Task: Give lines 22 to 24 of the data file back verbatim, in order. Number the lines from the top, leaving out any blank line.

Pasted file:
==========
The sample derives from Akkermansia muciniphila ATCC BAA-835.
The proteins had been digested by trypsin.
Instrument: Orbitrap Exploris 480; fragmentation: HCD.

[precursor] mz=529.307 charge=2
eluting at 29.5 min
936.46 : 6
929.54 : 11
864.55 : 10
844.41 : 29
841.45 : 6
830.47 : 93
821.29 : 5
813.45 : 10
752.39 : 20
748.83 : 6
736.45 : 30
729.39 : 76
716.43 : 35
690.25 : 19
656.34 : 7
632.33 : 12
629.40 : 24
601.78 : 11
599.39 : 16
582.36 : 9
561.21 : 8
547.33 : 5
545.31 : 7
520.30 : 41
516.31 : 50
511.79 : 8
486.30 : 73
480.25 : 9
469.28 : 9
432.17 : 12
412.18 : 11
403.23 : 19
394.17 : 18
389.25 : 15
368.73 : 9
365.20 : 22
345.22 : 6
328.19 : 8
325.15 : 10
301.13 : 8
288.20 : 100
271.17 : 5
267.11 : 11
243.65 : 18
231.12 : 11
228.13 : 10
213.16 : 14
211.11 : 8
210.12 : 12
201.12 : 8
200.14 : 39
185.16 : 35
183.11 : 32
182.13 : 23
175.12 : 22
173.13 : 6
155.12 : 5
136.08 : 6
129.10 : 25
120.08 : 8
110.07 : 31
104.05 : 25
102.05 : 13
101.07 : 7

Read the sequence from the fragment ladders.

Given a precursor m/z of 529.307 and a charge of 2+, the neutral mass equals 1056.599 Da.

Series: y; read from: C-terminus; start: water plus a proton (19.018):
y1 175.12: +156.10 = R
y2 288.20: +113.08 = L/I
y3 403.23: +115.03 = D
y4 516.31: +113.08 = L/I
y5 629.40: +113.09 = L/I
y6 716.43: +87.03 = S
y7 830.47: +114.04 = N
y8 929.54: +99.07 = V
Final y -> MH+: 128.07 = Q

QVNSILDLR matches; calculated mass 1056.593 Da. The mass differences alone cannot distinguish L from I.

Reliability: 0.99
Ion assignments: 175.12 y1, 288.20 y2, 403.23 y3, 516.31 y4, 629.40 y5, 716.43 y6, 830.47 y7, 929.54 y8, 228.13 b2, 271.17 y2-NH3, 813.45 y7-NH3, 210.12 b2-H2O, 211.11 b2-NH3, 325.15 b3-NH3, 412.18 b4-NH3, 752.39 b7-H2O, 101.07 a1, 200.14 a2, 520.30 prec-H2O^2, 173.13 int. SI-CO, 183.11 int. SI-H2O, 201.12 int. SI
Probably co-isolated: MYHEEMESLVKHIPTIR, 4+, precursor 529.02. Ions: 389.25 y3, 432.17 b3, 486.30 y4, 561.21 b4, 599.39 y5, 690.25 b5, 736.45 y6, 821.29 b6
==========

629.40 : 24
601.78 : 11
599.39 : 16